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The Writing of the Disaster : L'Ecriture Du Desastre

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The Writing of the Disaster : L'Ecriture Du Desastre Cover

 

Synopses & Reviews

Publisher Comments:

< div> Modern history is haunted by the disasters of the century& #8212; world wars, concentration camps, Hiroshima, and the Holocaust& #8212; grief, anger, terror, and loss beyond words, but still close, still impending. How can we write or think about disaster when by its very nature it defies speech and compels silence, burns books and shatters meaning?< br> < br> < br> < br> < i> The Writing of the Disaster< /i> reflects upon efforts to abide in disaster& #8217; s infinite threat. First published in French in 1980, it takes up the most serious tasks of writing: to describe, explain, and redeem when possible, and to admit what is not possible. Neither offers consolation.< br> < br> < br> < br> Maurice Blanchot has been praised on both sides of the Atlantic for his fiction and criticism. The philosopher Emmanuel Levinas once remarked that Blanchot& #8217; s writing is a & #8220; language of pure transcendence, without correlative.& #8221; Literary theorist and critic Geoffrey Hartman remarked that Blanchot& #8217; s influence on contemporary writers & #8220; cannot be overestimated.& #8221; < br> < br> < /div>

Synopsis:

Modern history is haunted by the disasters of the century&#8212;world wars, concentration camps, Hiroshima, and the Holocaust&#8212;grief, anger, terror, and loss beyond words, but still close, still impending. How can we write or think about disaster when by its very nature it defies speech and compels silence, burns books and shatters meaning?
 
The Writing of the Disaster reflects upon efforts to abide in disasters infinite threat. First published in French in 1980, it takes up the most serious tasks of writing: to describe, explain, and redeem when possible, and to admit what is not possible. Neither offers consolation.
 
Maurice Blanchot has been praised on both sides of the Atlantic for his fiction and criticism. The philosopher Emmanuel Levinas once remarked that Blanchot's writing is a "language of pure transcendence, without correlative." Literary theorist and critic Geoffrey Hartman remarked that Blanchot's influence on contemporary writers "cannot be overestimated."

Description:

Includes bibliographical references (p. [147]-150) and index.

About the Author

Ann Smock is a professor of French at the University of California at Berkeley. She has translated Blanchots The Space of Literature, also available as a Bison Book. Jeffrey Mehlman, a professor of French at Boston University, is the author of many books and articles on twentieth-century France and French literature.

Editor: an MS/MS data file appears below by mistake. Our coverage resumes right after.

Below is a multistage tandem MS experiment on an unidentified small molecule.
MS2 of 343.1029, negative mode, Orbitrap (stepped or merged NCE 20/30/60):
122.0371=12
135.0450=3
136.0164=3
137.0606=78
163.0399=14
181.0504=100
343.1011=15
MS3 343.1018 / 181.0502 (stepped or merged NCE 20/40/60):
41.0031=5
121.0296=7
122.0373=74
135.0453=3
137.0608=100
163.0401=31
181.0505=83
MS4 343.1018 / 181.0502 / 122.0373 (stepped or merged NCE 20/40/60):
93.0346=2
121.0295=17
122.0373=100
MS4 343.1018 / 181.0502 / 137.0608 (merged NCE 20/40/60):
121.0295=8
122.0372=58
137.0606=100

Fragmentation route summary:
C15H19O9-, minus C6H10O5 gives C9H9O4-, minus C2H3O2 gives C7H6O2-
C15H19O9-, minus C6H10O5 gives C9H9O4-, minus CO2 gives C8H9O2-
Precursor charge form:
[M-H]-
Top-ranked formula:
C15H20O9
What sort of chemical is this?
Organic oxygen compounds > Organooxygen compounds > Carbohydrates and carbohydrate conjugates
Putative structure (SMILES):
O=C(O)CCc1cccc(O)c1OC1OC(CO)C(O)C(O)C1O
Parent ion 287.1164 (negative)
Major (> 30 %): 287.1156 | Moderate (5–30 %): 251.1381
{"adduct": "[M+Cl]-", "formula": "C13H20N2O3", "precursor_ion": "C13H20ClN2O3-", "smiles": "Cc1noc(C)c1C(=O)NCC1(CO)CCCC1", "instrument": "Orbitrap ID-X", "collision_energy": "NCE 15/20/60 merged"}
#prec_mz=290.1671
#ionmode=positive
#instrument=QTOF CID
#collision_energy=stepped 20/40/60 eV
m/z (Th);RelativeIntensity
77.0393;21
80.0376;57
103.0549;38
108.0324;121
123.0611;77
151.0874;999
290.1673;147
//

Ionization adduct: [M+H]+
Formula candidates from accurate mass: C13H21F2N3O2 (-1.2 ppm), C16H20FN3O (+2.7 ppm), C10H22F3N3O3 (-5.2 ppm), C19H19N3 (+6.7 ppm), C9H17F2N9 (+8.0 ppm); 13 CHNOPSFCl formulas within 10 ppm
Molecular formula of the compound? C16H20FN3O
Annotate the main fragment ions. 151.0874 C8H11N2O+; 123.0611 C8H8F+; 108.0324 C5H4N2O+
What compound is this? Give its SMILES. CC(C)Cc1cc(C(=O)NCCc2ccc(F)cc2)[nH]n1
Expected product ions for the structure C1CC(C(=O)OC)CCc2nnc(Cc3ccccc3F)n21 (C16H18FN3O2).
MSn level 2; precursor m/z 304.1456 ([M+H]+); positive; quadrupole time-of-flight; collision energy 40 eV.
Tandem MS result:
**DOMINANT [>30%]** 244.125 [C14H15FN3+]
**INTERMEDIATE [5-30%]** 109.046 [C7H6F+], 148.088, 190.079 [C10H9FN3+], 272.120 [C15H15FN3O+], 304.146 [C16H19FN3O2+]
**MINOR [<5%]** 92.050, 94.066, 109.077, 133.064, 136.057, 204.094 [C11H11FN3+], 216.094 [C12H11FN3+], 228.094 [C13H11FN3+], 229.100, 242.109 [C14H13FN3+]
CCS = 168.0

Product Details

ISBN:
9780803261204
Translator:
Smock, Ann
Author:
Smock, Ann
Author:
Blanchot, Maurice
Publisher:
University of Nebraska Press
Location:
Lincoln :
Subject:
Philosophy
Subject:
Literature
Subject:
European - French
Subject:
Blanchot, Maurice
Subject:
Literature -- Philosophy.
Subject:
General Literary Criticism & Collections
Subject:
Blanchot, Maurice - Philosophy
Subject:
Literary Criticism : General
Copyright:
Edition Description:
Trade Paper
Series Volume:
103-707
Publication Date:
19950531
Binding:
TRADE PAPER
Language:
English
Illustrations:
Yes
Pages:
153
Dimensions:
9 x 6 in 0.43 lb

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Related Subjects

History and Social Science » World History » General
Humanities » Literary Criticism » General
Humanities » Literary Criticism » Literary and Cultural Studies
Religion » Comparative Religion » General

The Writing of the Disaster : L'Ecriture Du Desastre New Trade Paper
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Product details 153 pages University of Nebraska Press - English 9780803261204 Reviews:
"Synopsis" by ,
Modern history is haunted by the disasters of the century&#8212;world wars, concentration camps, Hiroshima, and the Holocaust&#8212;grief, anger, terror, and loss beyond words, but still close, still impending. How can we write or think about disaster when by its very nature it defies speech and compels silence, burns books and shatters meaning?
 
The Writing of the Disaster reflects upon efforts to abide in disasters infinite threat. First published in French in 1980, it takes up the most serious tasks of writing: to describe, explain, and redeem when possible, and to admit what is not possible. Neither offers consolation.
 
Maurice Blanchot has been praised on both sides of the Atlantic for his fiction and criticism. The philosopher Emmanuel Levinas once remarked that Blanchot's writing is a "language of pure transcendence, without correlative." Literary theorist and critic Geoffrey Hartman remarked that Blanchot's influence on contemporary writers "cannot be overestimated."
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